And now, because it’s almost Halloween and I’m current writing a book about a woman who gets killed in the first few pages, enjoy a ghost.

Information Density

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I had an epiphany the other night.

My son and I were early for Kenpo class and took a bit of time to practice a few things on the empty secondary deck. He hasn’t gotten into any fights, but as he gets older he’s seen people doing some specious things at school like getting rougher with each other. While he doesn’t want to get involved with that kind of thing – he gets plenty of time punching me in class – he wanted to know if there were any techniques we could come up with in case someone decided to put the moves on him.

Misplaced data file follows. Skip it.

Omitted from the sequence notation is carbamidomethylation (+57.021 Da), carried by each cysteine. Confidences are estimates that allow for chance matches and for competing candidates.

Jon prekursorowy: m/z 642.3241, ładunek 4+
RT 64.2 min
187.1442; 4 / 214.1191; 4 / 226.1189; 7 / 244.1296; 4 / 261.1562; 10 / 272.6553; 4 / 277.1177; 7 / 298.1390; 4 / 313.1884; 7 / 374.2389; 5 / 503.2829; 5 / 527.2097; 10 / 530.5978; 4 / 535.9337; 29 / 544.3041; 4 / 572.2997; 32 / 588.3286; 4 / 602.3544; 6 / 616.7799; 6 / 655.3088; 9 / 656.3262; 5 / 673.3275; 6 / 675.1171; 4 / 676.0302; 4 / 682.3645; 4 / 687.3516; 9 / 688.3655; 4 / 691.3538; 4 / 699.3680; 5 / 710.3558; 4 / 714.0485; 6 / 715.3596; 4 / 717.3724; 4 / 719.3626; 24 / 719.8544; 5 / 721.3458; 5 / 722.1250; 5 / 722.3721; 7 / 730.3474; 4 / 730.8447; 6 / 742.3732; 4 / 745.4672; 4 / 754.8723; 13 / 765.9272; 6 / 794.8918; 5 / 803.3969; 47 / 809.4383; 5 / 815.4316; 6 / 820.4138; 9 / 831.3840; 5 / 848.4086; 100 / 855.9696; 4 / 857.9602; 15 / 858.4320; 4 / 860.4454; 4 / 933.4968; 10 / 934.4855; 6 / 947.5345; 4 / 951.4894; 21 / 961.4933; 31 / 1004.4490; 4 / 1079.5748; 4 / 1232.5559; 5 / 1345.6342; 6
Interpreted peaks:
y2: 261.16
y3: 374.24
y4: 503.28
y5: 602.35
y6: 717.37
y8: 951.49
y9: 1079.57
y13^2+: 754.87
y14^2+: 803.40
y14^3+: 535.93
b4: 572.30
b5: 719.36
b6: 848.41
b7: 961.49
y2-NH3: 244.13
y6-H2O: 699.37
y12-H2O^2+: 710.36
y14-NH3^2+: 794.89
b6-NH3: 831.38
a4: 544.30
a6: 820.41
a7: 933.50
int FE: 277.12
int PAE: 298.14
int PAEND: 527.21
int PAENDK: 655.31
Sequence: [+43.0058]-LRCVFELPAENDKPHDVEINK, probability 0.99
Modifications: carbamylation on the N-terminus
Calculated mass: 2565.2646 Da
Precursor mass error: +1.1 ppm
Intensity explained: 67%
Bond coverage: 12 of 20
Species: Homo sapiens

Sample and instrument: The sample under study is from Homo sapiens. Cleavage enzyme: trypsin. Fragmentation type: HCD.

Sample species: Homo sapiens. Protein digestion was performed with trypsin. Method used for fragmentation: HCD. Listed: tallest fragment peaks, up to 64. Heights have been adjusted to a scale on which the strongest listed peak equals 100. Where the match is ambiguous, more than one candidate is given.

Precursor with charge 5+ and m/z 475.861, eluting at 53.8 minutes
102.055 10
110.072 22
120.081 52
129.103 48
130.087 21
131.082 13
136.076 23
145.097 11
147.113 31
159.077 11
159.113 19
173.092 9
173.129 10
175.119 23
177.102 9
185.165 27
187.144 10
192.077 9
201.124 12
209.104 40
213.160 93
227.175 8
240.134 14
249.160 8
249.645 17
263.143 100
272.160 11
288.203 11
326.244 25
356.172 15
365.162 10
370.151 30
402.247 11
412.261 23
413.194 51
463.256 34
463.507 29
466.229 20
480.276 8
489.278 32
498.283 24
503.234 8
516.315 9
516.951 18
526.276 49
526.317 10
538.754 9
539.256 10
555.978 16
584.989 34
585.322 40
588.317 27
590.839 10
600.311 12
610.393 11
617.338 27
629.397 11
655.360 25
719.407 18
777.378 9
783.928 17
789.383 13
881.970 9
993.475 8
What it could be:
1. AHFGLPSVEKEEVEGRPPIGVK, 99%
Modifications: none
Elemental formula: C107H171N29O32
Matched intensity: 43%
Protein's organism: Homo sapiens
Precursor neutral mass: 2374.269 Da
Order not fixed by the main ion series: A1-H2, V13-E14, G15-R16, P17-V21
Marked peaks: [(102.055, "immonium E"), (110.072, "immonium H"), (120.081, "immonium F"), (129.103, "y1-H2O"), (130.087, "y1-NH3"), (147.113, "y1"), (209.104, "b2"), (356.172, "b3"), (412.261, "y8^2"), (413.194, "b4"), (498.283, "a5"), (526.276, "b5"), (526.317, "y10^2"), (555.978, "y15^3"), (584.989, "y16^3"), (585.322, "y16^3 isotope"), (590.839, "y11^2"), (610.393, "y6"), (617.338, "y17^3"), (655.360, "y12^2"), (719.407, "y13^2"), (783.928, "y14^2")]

School in his day is very different from school in my day. Back in my day (a phrase I never thought I’d use unironically), shoving matches turned into fist fights and usually both parties walked away with no serious problems from the school. At the very worst, you’d get an afternoon’s detention unless someone got seriously injured, which they almost never did. While I’m not condoning the behavior, it was kids establishing their own place in the world and we all had our own set of rules about how to do that.

In my son’s school, both parties in the fight – whether they started it or not – are subject to detention or expulsion. It’s that beautiful zero tolerance policy that schools have adopted that frees them from things like critical thinking or assessing the incident. As a result, even throwing a mock punch can get a kid in serious trouble. For better or worse, that’s the way it is now. So, my son was curious to know if I could come up with anything where he could defend himself without fighting should the need arise.